I would disagree that this "transformation of the role of the Fool cannot be considered a natural development". Even in the "Steele Sermon", the Fool is put last, right after the World, even though it is "0, El matto sie nulla (nisi velint): The Fool, thus null (unless they wish) (http://trionfi.com/0/p/17/, http://www.tarotpedia.com/wiki/Sermones ... _Cum_Aliis). If I recall from the "Dummett and Methodology" thread (I can't find it just now), there are indications that sometimes early on the Fool was made the first triumph. It is just as natural to make it the last triumph, or even both at once. Allegorically the "fool for God" was the sure road to salvation; and saints such as Francis were called "holy fools". This culture also existed in 16th century France. Estienne compares the Fool to the Ace, which in some games was ranked higher than the King. Making the lowest card in a sequence the highest is thus a natural extension of this principle to the fifth suit. It may have nothing to do with wanting to continue making the two highest trumps point-getters, rather than just the highest one.

In looking up Estienne on Wikipedia, I find that he was in fact a printer when he published these words. He had taken over his brother Charles' business when Charles, a Protestant, moved to Geneva. He had the rank of "king's printer". Among other things, he printed his own books, which gave him lasting fame, especially the ones on anatomy, but also did not save him from bankruptcy. He is said to have died in debtors' prison. I see no reason to doubt Estienne, who was nothing if not meticulous (with discoveries of his own as well) when it came to anatomy. If so, the "Fool high" idea comes before Piscina, in whom there is not trace of that idea. The hypothesis that the "Fool high" rule obtained first in France is the more likely hypothesis, I think. From there, there are many ways it could get to Valais, where people decided to keep both the old way and the new. Although admittedly less likely it could even have developed independently in the two places, Switzerland/Savoy and western France.

Re: Dummett's "Il Mondo e L'Angelo" & More

#75
The passage by Estienne is as follows (footnote 4, p. 379):
: «L’inuenteur des Chartes Italianes, desquelles on s’esbat au ieu appele le Tarault,feit (a mon aduis) fort ingenieusement quand il meìst les Deners & les Bastons en combat à rencontre de Force et Justice. Mais encor merita il plus de louange, d’auoir en cedict ieu donne le plus honorable lieu au sot, cinsi que nous l'ax, que nous dobuons appeler nars, qui signìfìe sot en Alemant».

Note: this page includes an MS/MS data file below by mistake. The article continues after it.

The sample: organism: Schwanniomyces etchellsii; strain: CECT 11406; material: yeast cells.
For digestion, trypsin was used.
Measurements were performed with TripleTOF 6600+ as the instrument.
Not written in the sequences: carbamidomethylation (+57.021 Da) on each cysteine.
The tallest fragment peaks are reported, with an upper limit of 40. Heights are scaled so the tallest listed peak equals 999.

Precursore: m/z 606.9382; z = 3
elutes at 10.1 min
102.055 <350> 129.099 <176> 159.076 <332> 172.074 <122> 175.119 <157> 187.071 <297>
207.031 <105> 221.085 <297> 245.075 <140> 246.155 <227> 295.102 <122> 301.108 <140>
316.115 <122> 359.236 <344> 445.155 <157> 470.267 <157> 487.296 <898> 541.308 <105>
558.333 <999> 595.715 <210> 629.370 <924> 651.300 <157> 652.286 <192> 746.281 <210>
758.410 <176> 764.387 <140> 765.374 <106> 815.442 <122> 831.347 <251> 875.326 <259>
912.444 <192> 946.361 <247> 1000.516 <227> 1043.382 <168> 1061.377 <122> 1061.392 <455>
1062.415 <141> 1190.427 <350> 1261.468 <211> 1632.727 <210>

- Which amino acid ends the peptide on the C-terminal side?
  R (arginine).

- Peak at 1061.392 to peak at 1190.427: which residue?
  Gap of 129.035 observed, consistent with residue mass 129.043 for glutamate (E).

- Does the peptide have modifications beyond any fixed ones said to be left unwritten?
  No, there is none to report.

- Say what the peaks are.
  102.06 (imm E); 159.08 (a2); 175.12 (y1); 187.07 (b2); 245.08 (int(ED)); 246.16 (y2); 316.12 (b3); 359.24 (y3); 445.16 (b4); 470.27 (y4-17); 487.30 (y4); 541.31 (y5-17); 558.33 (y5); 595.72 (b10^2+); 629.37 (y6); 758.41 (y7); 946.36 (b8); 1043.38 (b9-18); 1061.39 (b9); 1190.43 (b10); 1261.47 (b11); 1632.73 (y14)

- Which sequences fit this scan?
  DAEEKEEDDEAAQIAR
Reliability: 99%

And Dummett's explanation:
Un passo molto strano dei Paradoxes di Charles Estienne del 1553 asserisce che «in questo gioco il posto d’onore» è riservato «al Folle [au Sot], proprio come noi lo diamo all’Asso, che dovremmo chiamare Nars’, che significa ‘Folle’ in tedesco».

(A very strange passage of the Paradoxes of Charles Estienne in 1553 states that “in this game the place of honor” is reserved "for the Fool [au Sot], just as we give it to the Ace, which we should call 'Nars', which means 'mad ' in German" (4).
That's interesting. For Estienne I earlier noted:
1553. Paris. Tarault (Estienne; MA 131) ... Ross
"Lo stampatore francese Charles Estiene faceva riferimento nella sua opera Paradoxes all "inventore delle carte italiane con cui si fa un gioco di chiamato 'le Tarault'". ... Marcos
In a 1553 Estienne edition:
http://books.google.de/books?id=WF46AAA ... lt&f=false
In a 1555 Estienne edition:
http://books.google.de/books?id=1hU6AAA ... lt&f=false
The passage was shown (modern) and discussed here:
viewtopic.php?f=11&t=754&p=10783&hilit=estienne#p10783
post 9 at the page
The work seems to be (at least in parts) a translation from "Paradossi, cioè sentenzie fuori del comun parere, novellamente venute in luce, la cui edizione princeps, contrariamente all’espressione ‘novellamente venute in luce’, apparve a Lione per i tipi di Giovanni Pullon da Trino nel 1543" by Ortensio Lando, which was discussed recently by Andrea Vitali:
http://www.letarot.it/page.aspx?id=312
.... in Italian language.
Paradossi (Ortensio Lando), version of 1550:
http://books.google.de/books?id=CiA8AAA ... sC&f=false
The relevant chapter is Nr. 5

Interestingly I found the word Tarault in a work of 1554 of Estienne:
http://books.google.de/books?id=wCU6AAAAcAAJ
... at page 357. I can't see any relevance to Tarot.
A further "Tarault" I found in the Robert Estienne (not Charles) dictionary from 1557 "Dictionariolum puerorum":
http://books.google.de/books?id=oRmb7d2 ... &q&f=false
"ung Tariere, ou Tarault, Terebra. Alii Terieri, Alii Terelle". In a 1549 edition: "Tariere"
viewtopic.php?f=11&t=807

"Nars" isn't a common German word, at least today. The common word for "Fool" is "Narr" and the plural form is "Narren". However, a German dialect or a foreigner might have transfered "Nar" (singular) to "Nars" (possibly plural).

Estienne notes: "... we give it to the Ace, which we should call 'Nars', ..."

The Ace usually doesn't appear as a single, but as "4 Aces". 4 Aces with 4 Narren we have in the Hofämterspiel (1455).